The "rule of explicitness" is described in Southeast Banking as federal common law that seeks to protect junior noteholders from the seemingly inequitable result of allowing senior noteholders more than they would be allowed in a bankruptcy, at the expense of the junior noteholders who presumably might not have thought about this result at the time of the execution of the subordination agreement. The "rule of explicitness" requires that in order to enforce a subordination agreement requiring junior noteholders to pay senior noteholders interest upon a default, there must be language that is "precise, explicit and unambiguous." 179 F.3d at 1309.

But what language satisfies the rule? In an attempt to reconcile the "rule of explicitness" with the §510(a) requirement of enforcing the subordination agreement "according to non-bankruptcy law," the Eleventh Circuit certified the question of appropriate language to the New York Court of Appeals. See Chemical Bank. v. First Trust of New York, 93 N.Y. 2d 178, 710 N.E. 2d 1083 (1999). The result was incorporated into the Southeast Banking case: "New York law would require specific language in a subordination agreement to alert a junior creditor to its assumption of the risk and burden of allowing the payment of a senior creditor's post-petition interest demand." 179 F.3d 1307, 1310.

The Eleventh Circuit took this direction and compared the language in the subordination agreement (requiring that the senior notes were to be paid "in full," before junior noteholders were to receive any payment) to the test provided by the New York Court of Appeals, and found that it failed to be insufficiently precise, explicit and unambiguous.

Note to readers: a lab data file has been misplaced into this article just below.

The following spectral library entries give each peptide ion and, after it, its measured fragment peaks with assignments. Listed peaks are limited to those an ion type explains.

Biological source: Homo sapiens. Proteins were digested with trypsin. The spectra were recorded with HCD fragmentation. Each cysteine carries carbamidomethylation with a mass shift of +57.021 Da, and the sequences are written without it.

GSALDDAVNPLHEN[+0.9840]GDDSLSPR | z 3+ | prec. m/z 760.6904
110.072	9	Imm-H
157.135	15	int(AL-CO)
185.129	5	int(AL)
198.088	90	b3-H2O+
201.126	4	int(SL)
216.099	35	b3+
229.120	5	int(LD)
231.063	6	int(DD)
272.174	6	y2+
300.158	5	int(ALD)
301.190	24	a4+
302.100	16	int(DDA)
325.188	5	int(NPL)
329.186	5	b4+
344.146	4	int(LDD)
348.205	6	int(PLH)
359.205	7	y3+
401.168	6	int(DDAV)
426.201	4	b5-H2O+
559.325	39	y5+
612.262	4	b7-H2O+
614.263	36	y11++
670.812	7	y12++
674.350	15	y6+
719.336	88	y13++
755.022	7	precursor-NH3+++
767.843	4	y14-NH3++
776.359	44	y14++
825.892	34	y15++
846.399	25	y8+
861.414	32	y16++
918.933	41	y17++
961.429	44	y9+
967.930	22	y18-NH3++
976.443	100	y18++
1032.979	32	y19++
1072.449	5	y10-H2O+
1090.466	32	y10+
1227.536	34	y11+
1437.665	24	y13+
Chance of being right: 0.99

While the holder or attorney for subordinated debt is often left with few rights and recoveries in reorganization proceedings, these cases underscore that often the best approach is to await a strategic advantage presented by the posture of the case or poorly drafted documents, rather than the loud, threatening leverage tactics employed by junior holders. These cases are required reading for representatives of the anxious subordinated debt and warnings to unwary senior debt.


1 The CoreStates court started with a general test for claim preclusion: "(1) a final judgment on the merits in a prior suit involving (2) the same parties or their privities and (3) a subsequent suit based on the same cause of action as a bar from litigating a claim that it could have raised in a prior proceeding." 176 F. 3d 187, 194, citing Board of Trustees of Trucking Employees Welfare Fund Inc. v. Centra, 983 F. 2d 495 (3rd Cir. 1992). The CoreStates court tuned the three-part test to one for bankruptcy cases: (1) the current claim would have been within the jurisdiction of the court hearing the prior bankruptcy proceeding, one that "could conceivably have an effect on the estate being administered in bankruptcy; "(2) generally, the party to be precluded had to have raised a claim; and (3) claim preclusion applies if the events underlying the current claim are essentially similar to those underlying the claim made in the bankruptcy proceeding." 176 F. 3d at 191 [citations omitted]. Return to article

2 The CoreStates opinion holds that claim preclusion issues in bankruptcy courts are not affected by whether the bankruptcy court is exercising core or non-core jurisdiction, and it notes that three other circuits are in accord. Robertson v. Isomedix Inc., (In re Intl. Nutronics Inc.), 28 F. 3d 965 (9th Cir. 1994); Sanders Confectionery Prods. Inc. v Heller Fin. Inc., 973 F. 2d 474, 482-83 (6th Cir. 1992); Sure-Snap Corp. v. State St. Bank & Trust Co., 948 F2d. 869 (2d Cir. 1991). Two circuits disagree and hold that the issue of core/non-core jurisdiction is relevant to the issue of whether a bankruptcy court order may have a preclusive effect. Barnett v. Stern, 909 F2d 973, 978-79 (7th Cir. 1990); Howell Hydrocarbons Inc. v. Adams, 897 F.2d 183, 189 (5th Cir. 1990). Return to article

Journal Date: 
Friday, October 1, 1999